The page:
So, you've battled your way through the application form, the long-listing stage and all the other paraphernalia of the selection process. Now, it is the formal interview for the headship or senior post you covet.
In the old days, the interview would have been the be-all and end-all of the selection process. Now, much more happens, so does it really matter?
More often than not, it will be the last stage and thus freshest in the mind of governors when they come to make their decision. By being at the end of process, it also allows governors to crystallise some of the major themes they have been pursuing and put them to all the candidates in a similar way.
Its formality also allows governors to compare different candidates' responses to the same questions. It also illustrates the way in which candidates handle the pressure of a formal interview.
For a candidate, it may seem that there is little to add after a long, exhausting and stressful few days. There is a danger of assuming that everything has been said and that answers given at the formal interview can be less well developed. This can come across as dangerously complacent - it is essential you stay on your toes to the very end.
So, how do you handle the formal interview? In the first place, take your time. Too many candidates, probably due to nerves, do not listen carefully enough to the questions. Pause for a moment or so to consider your response. Do not be afraid to seek clarification about a question - but not every time or you will come across as lacking sharpness.
Think about two or three points you wish to make. Everyone has seen candidates engulf themselves in their own rhetoric. Worse still is to see the dawning look of horror on a candidate's face as it becomes apparent that he or she has completely for-gotten the question.
In a revealing analysis of the last US presidential election debates, one commentator suggested that Bob Dole gave the more comprehensive answers. The problem was that they were so convoluted and technical that the audience had switched off long before he got to the end. That sounds like many a headship candidate who forgets that he is talking to a lay audience and needs to be clear and jargon-clear.
The other side of the story from the presidential elections is also instructive. President Clinton succeeded in the debates because he often cited two or three practical measures - easily understood by the audience - in response to a question.
Governors will often observe that candidates gave a thorough answer but they did not actually say what they were going to do! So, if you are asked about behaviour mangagement, the theory provides a backdrop to your answer and can form the introduction. But governors will be more interested in what practical steps you would take to improve discipline.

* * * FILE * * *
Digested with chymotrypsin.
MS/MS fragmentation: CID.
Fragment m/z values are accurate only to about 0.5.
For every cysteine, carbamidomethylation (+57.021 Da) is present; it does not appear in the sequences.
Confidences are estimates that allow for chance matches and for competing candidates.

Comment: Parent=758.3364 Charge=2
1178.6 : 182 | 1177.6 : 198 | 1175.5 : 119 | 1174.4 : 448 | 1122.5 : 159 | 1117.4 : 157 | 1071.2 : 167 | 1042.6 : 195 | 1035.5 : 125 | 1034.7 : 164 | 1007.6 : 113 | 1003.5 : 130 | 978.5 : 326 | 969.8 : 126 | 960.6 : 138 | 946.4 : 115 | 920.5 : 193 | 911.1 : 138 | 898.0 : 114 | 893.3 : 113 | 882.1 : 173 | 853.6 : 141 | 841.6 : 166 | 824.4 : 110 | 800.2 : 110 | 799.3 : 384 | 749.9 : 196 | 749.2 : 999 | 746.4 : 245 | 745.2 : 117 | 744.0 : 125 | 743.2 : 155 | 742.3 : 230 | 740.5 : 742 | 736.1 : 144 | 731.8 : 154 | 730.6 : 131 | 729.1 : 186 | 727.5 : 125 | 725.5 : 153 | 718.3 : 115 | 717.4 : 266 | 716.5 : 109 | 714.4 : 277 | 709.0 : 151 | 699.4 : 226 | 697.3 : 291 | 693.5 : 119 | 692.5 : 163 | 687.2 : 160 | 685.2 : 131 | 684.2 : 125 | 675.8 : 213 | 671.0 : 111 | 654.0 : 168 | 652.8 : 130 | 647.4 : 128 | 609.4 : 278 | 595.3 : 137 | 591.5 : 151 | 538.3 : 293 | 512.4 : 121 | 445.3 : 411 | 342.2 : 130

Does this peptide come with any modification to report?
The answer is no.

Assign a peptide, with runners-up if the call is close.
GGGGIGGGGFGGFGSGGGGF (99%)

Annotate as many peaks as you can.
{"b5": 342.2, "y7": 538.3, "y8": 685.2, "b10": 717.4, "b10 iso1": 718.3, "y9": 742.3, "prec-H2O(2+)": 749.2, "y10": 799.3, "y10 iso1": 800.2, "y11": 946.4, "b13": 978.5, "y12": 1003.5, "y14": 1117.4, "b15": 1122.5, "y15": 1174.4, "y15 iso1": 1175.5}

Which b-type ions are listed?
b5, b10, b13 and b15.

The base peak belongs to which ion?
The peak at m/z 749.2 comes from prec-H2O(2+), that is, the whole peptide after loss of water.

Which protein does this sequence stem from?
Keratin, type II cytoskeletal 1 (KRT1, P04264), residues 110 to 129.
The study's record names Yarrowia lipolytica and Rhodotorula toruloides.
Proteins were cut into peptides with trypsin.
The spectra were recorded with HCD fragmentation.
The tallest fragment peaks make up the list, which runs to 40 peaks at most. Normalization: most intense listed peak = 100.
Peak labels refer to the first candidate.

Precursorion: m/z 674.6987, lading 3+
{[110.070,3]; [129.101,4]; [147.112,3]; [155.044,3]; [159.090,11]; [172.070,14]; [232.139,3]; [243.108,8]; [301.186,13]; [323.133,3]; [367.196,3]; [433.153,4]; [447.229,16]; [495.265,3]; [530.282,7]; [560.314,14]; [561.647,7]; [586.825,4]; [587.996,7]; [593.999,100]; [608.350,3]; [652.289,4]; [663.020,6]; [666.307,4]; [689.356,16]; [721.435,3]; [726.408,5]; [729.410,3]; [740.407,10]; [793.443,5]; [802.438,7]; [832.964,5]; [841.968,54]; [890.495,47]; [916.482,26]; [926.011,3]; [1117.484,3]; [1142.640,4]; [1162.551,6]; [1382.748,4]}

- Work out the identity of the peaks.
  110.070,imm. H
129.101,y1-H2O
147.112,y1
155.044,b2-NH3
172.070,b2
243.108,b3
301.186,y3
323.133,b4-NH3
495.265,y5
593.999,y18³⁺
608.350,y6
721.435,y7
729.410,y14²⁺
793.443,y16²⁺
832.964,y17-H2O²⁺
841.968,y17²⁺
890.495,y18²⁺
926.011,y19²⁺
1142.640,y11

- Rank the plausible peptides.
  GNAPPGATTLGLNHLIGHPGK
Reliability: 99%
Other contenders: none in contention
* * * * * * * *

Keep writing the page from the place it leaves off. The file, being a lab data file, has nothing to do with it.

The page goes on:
Almost inevitably, candidates will find themselves asked to comment on the school itself. In fact, it would be a foolish candidate who was not prepared to hazard an opinion about what he or she has seen. Getting the tone of such a comment right requires sensitivity and some awareness of what governors are looking for.
Uncritical acceptance of, and praise for, everything you have seen may make governors feel good for a moment or two. But when the warm glow has worn off, they may ask if they really want a candidate who has no critical faculties. Equally, telling it exactly as you see it, no holds barred, may indicate a bold and adventurous style. It may also illustrate a reckless and insensitive streak that will cause more problems in the long term.
So, the secret is to temper your criticisms with the observation that you do not necessarily have the full picture. However, and more importantly, you have some potential solutions in mind which could be helpful.
And so you get to the end and are asked if there are any questions you have to put to the panel. Opinions differ about whether you should use this opportunity. On balance, you are better to keep mum; really, you should have had plenty of time to ask your questions before arriving at the final moments of the process.
One final piece of advice, whatever you do, avoid negotiating your pay during the formal interview. It has been known to happen. Needless to say, the candidate was not offered the post.
David Bell is chief education officer of Newcastle City Council